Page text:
- “[F]ire symbolizes the transforming energy of the Holy Spirit’s actions.” Like fire which transforms what it touches into fire, the Holy Spirit also “transforms what he touches.” On the morning of Pentecost, the Holy Spirit rests on the disciples in the form of tongues ‘as of fire’ “and fills them with himself” (CCC 696).
- How are the Apostles transformed? They can now boldly speak about God in a way that everyone can understand, regardless of their origin, and also regardless of their condition:
“whether they are Jews or Greeks, slaves or free persons” (1 Cor 12:13).
Responsorial Psalm Ps 104:1, 24, 29-30, 31, 34
R. Lord, send out your Spirit, and renew the face of the earth or Alleluia.
Bless the LORD, O my soul!
O LORD, my God, you are great indeed!
How manifold are your works, O LORD!
the earth is full of your creatures;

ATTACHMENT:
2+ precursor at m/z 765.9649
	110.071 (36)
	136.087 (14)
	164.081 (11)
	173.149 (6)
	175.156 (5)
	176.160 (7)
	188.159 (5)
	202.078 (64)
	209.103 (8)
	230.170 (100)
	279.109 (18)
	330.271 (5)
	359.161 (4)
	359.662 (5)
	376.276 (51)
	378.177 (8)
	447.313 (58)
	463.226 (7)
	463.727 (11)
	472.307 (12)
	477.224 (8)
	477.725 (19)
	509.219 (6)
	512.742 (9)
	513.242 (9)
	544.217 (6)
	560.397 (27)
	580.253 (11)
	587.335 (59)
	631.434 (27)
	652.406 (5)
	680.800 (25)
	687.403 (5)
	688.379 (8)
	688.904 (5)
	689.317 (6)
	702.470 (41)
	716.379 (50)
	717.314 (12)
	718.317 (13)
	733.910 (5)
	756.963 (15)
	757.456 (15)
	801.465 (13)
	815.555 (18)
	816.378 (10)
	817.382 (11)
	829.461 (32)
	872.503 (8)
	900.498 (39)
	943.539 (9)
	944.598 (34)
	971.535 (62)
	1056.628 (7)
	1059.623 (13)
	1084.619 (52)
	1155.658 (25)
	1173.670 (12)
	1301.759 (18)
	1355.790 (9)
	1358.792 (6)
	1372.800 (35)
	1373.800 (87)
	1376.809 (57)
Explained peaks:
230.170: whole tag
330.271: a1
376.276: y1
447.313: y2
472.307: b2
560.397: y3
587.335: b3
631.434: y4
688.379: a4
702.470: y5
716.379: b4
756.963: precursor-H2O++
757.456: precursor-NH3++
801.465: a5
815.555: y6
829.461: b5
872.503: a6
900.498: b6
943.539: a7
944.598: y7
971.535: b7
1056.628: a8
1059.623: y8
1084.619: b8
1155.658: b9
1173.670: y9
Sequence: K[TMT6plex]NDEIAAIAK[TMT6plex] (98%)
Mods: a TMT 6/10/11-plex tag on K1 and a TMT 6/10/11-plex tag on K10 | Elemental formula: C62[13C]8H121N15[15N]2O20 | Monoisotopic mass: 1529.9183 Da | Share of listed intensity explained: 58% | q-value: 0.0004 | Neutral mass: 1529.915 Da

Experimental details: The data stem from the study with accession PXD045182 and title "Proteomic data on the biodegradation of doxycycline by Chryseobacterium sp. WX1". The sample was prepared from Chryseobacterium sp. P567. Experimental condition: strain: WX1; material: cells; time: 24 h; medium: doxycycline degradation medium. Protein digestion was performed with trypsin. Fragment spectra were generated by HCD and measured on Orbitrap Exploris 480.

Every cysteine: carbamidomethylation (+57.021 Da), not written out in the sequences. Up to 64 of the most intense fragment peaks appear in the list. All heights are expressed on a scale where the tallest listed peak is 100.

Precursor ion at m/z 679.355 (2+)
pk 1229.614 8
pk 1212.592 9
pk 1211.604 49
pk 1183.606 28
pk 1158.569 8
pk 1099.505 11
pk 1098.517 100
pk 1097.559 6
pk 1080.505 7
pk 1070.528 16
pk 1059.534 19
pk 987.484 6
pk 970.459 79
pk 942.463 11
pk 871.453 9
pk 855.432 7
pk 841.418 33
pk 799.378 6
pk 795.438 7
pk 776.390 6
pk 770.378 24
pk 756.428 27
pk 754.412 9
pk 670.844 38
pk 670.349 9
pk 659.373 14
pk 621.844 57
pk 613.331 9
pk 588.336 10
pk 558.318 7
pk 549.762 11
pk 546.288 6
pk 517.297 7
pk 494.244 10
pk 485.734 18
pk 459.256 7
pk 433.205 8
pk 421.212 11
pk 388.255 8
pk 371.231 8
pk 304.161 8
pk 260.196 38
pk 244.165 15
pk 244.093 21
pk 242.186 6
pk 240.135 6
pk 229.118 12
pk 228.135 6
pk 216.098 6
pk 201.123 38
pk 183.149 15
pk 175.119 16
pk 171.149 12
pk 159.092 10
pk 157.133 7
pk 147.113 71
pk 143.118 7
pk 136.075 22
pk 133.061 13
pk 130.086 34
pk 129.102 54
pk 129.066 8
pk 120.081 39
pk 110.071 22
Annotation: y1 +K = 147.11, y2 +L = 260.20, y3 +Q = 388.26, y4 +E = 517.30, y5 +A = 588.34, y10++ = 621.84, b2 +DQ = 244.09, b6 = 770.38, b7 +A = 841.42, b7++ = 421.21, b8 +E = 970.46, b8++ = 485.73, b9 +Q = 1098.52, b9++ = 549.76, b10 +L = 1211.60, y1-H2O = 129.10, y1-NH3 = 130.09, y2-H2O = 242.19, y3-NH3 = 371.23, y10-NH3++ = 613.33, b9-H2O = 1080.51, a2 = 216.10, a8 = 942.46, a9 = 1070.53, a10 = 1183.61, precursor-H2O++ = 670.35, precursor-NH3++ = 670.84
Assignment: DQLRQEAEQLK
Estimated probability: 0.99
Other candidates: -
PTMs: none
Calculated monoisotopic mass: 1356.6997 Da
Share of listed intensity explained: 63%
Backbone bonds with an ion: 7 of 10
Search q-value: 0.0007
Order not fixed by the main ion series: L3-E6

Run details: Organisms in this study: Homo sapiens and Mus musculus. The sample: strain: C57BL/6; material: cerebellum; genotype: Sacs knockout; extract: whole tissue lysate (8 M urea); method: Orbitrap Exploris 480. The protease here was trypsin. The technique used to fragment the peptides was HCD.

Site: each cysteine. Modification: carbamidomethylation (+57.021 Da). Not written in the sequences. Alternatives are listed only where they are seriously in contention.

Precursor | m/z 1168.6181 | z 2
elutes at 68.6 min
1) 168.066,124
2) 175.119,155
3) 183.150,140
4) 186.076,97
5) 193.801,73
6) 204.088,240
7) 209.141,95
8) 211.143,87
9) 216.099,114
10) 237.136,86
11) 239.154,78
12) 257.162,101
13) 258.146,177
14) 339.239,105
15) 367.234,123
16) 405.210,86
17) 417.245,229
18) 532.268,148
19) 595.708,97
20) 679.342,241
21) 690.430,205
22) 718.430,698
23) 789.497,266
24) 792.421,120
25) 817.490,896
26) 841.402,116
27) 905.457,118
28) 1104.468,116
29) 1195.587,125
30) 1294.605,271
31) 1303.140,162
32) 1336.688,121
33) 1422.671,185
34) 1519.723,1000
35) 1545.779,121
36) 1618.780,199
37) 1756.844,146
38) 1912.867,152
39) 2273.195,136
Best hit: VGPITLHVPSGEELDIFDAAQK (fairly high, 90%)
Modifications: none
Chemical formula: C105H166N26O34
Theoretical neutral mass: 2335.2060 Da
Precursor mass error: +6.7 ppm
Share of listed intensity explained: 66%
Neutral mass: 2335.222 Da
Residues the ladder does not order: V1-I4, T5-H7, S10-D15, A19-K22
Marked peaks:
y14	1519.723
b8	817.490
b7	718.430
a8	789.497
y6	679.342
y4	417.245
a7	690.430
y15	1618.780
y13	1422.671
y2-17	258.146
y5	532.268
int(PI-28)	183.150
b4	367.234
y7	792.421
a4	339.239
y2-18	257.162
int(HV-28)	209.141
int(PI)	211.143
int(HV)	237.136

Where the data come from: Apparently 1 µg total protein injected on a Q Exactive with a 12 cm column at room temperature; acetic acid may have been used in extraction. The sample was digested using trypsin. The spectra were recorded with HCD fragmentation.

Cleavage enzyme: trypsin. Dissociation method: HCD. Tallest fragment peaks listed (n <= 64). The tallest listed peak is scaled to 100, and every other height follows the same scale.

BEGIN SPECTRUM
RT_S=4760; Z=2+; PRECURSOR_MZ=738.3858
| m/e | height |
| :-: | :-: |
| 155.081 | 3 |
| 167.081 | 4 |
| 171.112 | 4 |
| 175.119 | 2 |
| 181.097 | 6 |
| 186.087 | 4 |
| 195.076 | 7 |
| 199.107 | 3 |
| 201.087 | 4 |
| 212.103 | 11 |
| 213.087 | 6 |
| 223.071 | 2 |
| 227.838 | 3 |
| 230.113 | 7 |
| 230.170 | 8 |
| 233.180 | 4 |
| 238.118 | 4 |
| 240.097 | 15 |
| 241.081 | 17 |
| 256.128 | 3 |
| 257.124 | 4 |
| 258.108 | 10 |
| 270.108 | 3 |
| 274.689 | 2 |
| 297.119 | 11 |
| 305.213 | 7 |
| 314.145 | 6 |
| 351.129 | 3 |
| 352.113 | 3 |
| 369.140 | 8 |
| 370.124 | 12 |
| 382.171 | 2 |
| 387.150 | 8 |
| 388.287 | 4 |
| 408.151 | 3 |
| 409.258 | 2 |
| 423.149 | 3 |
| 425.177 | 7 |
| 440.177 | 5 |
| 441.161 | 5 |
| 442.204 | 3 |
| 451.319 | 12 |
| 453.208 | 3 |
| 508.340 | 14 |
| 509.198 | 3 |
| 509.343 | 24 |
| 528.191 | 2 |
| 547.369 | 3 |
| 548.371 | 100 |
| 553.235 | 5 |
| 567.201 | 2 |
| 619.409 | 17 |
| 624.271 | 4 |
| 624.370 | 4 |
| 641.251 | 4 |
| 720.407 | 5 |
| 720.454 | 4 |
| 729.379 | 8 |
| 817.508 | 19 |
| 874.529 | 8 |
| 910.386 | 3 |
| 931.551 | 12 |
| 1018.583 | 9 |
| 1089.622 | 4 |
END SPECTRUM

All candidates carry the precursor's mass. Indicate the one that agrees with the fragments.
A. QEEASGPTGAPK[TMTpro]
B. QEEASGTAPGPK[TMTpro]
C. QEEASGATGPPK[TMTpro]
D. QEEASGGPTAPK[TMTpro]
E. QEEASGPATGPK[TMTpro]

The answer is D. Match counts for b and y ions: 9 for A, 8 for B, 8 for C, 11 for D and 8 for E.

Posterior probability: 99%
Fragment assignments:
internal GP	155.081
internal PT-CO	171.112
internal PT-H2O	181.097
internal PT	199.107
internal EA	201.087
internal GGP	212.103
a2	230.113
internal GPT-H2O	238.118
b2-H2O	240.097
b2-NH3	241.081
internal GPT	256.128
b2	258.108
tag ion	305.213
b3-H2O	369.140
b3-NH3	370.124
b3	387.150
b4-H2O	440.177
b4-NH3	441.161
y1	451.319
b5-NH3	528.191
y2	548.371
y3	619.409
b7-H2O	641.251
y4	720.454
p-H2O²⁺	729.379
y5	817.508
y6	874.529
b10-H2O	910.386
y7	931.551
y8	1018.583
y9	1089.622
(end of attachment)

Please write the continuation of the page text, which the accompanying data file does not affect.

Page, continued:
May the glory of the LORD endure forever;
may the LORD be glad in his works!
Pleasing to him be my theme;
I will be glad in the LORD.
If you take away their breath, they perish
and return to their dust.
When you send forth your spirit, they are created,
and you renew the face of the earth.
- One of the reasons men praise God’s greatness is because of his manifold living creatures.
- We and they depend on God for existence. Every living thing dies and its body decomposes, but God continually gives new life by sending his creative spirit.
- The new “creature” created on the day of Pentecost is the Church. The new breath which is in the disciples is the Holy Spirit. It gives life to the Church and renews her daily.
Reading 2 1 Cor 12:3b-7, 12-13
Brothers and sisters:
No one can say, “Jesus is Lord,” except by the Holy Spirit.
There are different kinds of spiritual gifts but the same Spirit;
there are different forms of service but the same Lord;
there are different workings but the same God
who produces all of them in everyone.
To each individual the manifestation of the Spirit
is given for some benefit.
As a body is one though it has many parts,